Blog / Therapy Techniques - Misconception around Perfectionism

Therapy Techniques - Misconception around Perfectionism

15.02.2024 | iDare

Therapy Techniques  
As we learn more and more on mental health & well-being, it becomes important to be aware of certain tools and techniques that can be used in our daily life to take care of oneself. Since mental health includes our emotional & behavioural, social and cognitive well-being, it affects how we think, feel and act. While making healthy choices is something we always hear about a lot, it is helpful to be aware of what steps can be taken that can actually be beneficial for our well-being. While therapy is a professional space and is conducted by a trained person, knowing a few basic techniques that we can apply in our lives can surely be helpful.  iDare aims to create awareness on this.  
The Misconception around Perfectionism  
I often hear how glorified perfectionism is. People very often describe themselves as “Perfectionists” and may seem to be proud of it or media describes perfectionism as people doing everything flawlessly, never falling behind, never faltering once. This couldn’t be further from the truth. Perfectionism is usually a result of trauma, typically stemming from childhood experiences.  
Perfection is, of course, an impossible reality. The constant strive for perfection can have negative outcomes like avoidance, procrastination, all or nothing thinking, rigid comparisons, impacts on self-worth and self-esteem. This can also harm multiple areas of our lives. Personally, it had a great impact on my inter-personal relationships. When we are overly critical of ourselves or of other people around us, it can be very easy for relationships to start having problems. 
Perfection isn’t something to be glorified and be proud of. It is in fact something to be worked on. Usually, people who identify as perfectionists struggle with their self-worth and only see themselves as worthy when they do things immaculately. This, however, isn’t always possible and is not the standard we should hold ourselves to.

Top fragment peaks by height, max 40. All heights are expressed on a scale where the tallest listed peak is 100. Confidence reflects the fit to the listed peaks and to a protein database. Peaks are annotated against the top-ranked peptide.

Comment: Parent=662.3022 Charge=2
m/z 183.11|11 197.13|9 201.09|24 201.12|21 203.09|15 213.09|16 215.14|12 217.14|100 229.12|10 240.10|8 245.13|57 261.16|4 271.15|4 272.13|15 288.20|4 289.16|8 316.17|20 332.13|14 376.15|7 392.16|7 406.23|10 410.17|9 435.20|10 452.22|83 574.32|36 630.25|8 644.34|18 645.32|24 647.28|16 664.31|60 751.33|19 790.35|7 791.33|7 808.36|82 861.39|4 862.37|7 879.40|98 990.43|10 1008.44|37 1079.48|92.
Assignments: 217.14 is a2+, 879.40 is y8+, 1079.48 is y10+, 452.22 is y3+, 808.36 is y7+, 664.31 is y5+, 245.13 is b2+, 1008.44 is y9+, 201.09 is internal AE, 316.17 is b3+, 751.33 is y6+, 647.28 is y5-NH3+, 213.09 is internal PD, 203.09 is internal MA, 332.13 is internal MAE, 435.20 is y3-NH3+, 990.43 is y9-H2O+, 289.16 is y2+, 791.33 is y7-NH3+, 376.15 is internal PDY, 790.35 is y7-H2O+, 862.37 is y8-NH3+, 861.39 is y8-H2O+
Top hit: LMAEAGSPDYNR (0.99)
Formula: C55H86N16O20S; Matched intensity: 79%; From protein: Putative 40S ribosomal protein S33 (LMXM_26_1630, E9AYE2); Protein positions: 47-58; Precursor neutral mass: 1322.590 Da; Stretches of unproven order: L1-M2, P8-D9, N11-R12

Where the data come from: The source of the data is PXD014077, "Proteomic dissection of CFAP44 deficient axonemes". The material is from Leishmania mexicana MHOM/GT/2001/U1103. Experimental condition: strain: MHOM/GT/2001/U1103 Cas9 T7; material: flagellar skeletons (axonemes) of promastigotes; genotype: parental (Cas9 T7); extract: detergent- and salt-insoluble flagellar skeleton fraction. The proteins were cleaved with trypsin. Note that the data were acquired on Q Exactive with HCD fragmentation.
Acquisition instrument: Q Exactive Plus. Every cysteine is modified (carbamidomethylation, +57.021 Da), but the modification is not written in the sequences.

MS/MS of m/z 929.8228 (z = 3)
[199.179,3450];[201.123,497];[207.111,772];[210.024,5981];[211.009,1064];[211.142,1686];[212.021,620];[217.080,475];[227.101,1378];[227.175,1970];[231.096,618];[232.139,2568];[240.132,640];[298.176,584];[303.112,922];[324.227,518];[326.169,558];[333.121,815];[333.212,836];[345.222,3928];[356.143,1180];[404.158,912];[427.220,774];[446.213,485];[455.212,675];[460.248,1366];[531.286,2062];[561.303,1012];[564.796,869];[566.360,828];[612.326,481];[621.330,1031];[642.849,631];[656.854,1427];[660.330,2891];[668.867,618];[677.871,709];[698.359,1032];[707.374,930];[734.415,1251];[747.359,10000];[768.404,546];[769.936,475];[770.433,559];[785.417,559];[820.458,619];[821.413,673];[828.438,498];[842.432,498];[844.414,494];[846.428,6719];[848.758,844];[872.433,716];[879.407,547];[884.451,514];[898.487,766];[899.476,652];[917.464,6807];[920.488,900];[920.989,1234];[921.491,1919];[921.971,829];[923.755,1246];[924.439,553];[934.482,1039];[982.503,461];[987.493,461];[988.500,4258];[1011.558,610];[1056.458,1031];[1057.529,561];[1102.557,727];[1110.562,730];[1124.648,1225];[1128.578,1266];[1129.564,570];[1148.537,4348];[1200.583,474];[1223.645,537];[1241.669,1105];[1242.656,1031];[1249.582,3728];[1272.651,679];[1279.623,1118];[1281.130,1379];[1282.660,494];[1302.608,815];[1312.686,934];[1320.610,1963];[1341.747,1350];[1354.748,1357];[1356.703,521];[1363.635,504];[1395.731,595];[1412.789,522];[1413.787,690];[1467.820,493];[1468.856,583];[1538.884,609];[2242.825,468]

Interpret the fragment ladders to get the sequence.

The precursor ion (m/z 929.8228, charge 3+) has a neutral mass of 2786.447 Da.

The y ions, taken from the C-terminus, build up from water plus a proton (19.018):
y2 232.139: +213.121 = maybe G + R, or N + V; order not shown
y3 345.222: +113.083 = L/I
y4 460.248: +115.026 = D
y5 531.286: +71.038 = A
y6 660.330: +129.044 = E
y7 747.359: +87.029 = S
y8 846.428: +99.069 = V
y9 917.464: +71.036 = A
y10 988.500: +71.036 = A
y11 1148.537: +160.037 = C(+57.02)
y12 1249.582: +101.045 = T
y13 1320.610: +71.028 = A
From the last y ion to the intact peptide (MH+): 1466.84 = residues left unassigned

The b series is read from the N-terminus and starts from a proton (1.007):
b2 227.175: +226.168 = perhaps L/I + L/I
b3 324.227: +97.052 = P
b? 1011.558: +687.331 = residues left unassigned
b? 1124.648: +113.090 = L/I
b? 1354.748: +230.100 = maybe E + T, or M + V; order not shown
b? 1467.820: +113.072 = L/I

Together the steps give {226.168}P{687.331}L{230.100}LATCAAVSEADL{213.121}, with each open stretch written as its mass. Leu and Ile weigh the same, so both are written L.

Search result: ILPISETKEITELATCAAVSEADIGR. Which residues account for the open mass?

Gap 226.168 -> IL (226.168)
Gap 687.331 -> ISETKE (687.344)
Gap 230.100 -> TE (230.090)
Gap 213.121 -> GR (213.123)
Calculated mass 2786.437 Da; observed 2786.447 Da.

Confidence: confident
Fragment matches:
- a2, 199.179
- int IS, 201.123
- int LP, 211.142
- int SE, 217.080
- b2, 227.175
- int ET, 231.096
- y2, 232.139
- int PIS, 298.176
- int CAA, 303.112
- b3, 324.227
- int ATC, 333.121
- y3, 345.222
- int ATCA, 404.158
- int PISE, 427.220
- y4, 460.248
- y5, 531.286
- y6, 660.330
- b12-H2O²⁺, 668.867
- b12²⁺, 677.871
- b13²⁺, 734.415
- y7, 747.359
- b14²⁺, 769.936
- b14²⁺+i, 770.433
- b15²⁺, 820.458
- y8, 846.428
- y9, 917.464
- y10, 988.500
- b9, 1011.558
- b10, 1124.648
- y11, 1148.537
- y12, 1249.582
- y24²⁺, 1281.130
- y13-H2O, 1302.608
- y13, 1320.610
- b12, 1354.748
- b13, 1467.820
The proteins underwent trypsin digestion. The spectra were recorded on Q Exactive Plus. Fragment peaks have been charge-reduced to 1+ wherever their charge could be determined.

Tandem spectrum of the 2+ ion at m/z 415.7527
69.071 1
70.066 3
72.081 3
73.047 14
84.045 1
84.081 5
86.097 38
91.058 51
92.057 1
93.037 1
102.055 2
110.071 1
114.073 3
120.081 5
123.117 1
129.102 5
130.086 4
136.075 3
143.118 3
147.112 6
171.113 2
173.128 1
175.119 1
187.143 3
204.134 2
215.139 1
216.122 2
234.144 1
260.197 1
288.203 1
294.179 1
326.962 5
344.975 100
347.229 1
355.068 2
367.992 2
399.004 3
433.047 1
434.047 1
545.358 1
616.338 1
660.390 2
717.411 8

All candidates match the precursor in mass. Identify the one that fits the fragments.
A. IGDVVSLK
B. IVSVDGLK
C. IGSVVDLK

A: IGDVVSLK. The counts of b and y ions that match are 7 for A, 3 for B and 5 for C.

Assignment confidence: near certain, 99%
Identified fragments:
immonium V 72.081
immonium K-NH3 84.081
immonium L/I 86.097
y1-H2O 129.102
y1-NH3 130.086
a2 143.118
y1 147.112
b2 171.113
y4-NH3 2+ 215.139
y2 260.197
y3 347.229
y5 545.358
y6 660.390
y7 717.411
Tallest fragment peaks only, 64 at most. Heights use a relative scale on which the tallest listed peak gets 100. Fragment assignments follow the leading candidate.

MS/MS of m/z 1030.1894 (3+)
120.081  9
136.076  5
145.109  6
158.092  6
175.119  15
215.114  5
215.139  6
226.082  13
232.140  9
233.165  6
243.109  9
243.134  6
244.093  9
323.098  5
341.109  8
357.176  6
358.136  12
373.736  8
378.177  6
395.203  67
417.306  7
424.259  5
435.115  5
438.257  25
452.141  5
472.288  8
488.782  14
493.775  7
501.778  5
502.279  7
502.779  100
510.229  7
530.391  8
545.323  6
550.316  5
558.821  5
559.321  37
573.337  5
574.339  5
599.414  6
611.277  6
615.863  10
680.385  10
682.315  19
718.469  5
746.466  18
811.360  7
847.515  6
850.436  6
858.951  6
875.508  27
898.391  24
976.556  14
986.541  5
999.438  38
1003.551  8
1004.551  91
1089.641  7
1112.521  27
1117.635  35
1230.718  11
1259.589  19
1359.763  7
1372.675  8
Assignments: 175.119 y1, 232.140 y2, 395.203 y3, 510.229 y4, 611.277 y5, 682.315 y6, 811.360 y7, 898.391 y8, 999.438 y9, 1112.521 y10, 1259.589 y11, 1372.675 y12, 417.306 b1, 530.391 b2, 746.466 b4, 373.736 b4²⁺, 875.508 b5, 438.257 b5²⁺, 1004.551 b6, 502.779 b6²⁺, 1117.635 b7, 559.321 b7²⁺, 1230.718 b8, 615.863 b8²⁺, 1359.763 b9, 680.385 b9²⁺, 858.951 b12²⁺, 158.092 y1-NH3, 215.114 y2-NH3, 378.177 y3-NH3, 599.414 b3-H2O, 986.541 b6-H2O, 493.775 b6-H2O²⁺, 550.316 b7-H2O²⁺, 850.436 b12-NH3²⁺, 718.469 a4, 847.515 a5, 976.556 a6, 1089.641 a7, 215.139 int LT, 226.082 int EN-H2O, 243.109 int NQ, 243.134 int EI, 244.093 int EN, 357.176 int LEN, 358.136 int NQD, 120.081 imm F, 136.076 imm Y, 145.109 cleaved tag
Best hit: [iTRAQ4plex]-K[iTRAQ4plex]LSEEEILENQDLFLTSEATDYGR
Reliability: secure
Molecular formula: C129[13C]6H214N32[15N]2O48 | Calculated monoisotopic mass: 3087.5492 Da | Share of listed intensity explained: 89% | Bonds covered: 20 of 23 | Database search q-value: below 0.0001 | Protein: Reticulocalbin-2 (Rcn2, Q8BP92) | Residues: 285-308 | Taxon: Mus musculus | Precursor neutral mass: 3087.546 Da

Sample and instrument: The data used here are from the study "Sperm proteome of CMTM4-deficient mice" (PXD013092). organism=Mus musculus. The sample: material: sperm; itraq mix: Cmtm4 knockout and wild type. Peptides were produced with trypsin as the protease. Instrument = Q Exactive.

What we may instead need to strive for is growth, improvements, learning and acceptance. Perfectionists tend to sometimes have very high expectations of those around them too. This is not an excuse to drop our standards rather to re-evaluate how many of them are realistic.  
Re-wiring thoughts 




Perfectionistic thoughts 


Healthy alternatives 




People are judging my efforts 


People judging me says nothing about me but them. It isn’t personal 




It all has to be perfect 


Focus on making it good enough and of value 




Once I start something, I have to follow through and succeed 


It is good and okay to experiment and then decide whether to commit or no 




I “have” to do it all 


Be assertive and assign tasks to other people too 




“My gifts have to be perfect so I will overspend” 


“I need to pay attention to prioritize my actions that make a difference instead of putting efforts that may not help” 




I “should” do this even if I do not want to 


Re-evaluate what and how much is worth doing and whether it really makes sense 




“If I eat one cookie, then my diet is ruined so I just finish the entire plate” 


“I will eat mindfully. I will eat one cookie and enjoy it and then stop” 




I cannot afford self-care, I have things to take care of 


“I will take a few minutes to relax before I get back to it” or “I will finish one task and take a little break and get to the other “ 




 
This does not make all perfectionistic thoughts go away. And do note that this may not show results if not practised consistently. All behaviours take time to change as it is a lasting change so continuing to be gentle and patient with ourselves while we are doing it is key. These above mentioned statements are things that we can see ourselves doing on a regular basis if not every day and may take time to change. It is also individualistic on how long it can take. But keep at it and slowly we see ourselves making progress.  
Please remember, these techniques are in no way a substitute to an actual therapy session. We would like to emphasize that if someone is struggling with their mental health and if it is affecting day to day life, it is imperative to consult a trained professional.  
 
If you or somebody you know needs any help to understand therapy techniques in depth or is stressed with issues related to mental health, consider reaching our ‘Support’ and ‘Engage’ verticals for affordable and inclusive help!     
 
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Image Credits: Pexels.com
 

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